How do national statisticians experience and inhabit the automation of data collection and analysis in their everyday work practices? While new forms of data generated through the Internet provide unprecedented volumes of data about populations and methods such as algorithms and machine learning promise new ways of modelling and visualising them, at the same time they shatter the possibility of statisticians exercising control. Drawing on Mackenzie’s (2013) study of software engineers, I examine how statisticians are not only agents of automation but subjects who internalise modes of reasoning such as abduction, anticipation and uncertainty. How then do they subjectively negotiate these modes of reasoning and recover their authority?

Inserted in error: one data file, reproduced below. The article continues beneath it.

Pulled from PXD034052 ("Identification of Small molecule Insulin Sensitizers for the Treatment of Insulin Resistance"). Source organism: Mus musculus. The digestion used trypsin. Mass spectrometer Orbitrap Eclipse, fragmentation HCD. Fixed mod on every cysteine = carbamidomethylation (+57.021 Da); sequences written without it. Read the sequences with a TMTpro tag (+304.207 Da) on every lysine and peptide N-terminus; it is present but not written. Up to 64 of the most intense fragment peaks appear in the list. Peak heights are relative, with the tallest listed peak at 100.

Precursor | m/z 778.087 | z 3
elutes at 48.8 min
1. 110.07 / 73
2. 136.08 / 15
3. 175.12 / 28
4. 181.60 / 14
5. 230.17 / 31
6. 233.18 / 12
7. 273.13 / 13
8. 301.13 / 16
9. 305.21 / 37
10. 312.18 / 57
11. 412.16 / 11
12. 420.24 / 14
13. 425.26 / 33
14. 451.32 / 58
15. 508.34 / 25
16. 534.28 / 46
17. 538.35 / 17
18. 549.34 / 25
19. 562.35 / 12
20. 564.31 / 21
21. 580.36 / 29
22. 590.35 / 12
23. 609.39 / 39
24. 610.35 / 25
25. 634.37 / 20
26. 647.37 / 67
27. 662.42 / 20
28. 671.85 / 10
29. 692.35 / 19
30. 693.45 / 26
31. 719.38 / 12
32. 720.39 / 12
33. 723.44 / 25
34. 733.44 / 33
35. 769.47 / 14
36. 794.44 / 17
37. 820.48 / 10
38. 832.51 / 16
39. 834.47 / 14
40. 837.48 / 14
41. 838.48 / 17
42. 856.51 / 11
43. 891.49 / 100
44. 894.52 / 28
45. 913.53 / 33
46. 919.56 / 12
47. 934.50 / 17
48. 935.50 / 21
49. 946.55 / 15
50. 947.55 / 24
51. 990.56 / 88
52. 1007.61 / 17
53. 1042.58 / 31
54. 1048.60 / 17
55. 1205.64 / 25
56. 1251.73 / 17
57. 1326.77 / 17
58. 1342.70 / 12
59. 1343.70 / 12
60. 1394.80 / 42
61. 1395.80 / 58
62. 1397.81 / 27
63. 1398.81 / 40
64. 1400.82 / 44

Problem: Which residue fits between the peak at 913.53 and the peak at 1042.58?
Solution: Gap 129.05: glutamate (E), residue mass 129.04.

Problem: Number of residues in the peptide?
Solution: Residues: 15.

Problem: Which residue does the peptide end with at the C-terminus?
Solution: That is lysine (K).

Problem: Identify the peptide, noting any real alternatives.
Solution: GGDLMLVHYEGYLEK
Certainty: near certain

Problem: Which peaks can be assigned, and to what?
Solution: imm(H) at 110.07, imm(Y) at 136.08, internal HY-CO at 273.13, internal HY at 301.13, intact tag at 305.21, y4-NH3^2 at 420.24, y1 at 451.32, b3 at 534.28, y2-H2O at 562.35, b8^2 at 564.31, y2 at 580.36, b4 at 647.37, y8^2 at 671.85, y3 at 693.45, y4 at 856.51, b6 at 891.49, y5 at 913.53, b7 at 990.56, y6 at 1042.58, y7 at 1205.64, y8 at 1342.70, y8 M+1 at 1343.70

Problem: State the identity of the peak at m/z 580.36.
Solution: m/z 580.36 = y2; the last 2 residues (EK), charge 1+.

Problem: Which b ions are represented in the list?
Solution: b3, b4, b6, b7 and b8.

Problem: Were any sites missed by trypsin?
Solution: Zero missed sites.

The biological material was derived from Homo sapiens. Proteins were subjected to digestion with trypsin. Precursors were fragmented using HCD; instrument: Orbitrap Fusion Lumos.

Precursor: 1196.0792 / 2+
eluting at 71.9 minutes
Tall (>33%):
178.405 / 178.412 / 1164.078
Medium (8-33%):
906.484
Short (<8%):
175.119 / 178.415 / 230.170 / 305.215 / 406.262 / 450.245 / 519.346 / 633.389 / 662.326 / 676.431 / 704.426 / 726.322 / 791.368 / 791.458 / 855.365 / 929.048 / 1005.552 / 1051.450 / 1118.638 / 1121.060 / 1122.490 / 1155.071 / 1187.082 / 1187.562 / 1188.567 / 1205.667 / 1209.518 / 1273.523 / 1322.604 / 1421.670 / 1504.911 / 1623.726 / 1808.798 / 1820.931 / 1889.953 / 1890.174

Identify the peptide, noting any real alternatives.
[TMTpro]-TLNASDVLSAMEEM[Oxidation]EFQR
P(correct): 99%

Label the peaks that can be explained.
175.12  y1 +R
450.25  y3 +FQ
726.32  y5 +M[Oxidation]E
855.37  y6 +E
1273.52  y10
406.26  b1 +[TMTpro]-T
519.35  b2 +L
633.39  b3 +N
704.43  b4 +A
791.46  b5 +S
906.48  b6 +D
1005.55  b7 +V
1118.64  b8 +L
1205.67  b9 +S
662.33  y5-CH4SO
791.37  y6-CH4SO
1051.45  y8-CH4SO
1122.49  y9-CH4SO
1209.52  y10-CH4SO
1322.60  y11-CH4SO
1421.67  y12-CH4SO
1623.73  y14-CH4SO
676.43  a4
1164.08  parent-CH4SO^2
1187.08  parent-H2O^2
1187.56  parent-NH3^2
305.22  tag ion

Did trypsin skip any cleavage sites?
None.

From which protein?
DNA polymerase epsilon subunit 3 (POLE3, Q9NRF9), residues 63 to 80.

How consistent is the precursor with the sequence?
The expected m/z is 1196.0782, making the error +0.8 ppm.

Evelyn Ruppert is Professor of Sociology at Goldsmiths, University of London. She studies how digital technologies and the data they generate can powerfully shape and have consequences for how people are known and governed. Her research attends to how digital technologies and data are also changing how people understand themselves as political subjects, that is, citizens with rights to speech, access, and privacy. How citizens make claims to such digital rights through what they say and what they do through digital technologies are key questions that she addresses. Evelyn is PI of an ERC funded project, Peopling Europe: How data make a people (ARITHMUS; 2014-19). She is Founding and Editor of the SAGE open access journal, Big Data & Society. Recent books are Being Digital Citizens (authored with Engin Isin) published in April 2015 (RLI International) and Modes of Knowing (edited with John Law) published in August 2016 (Mattering Press).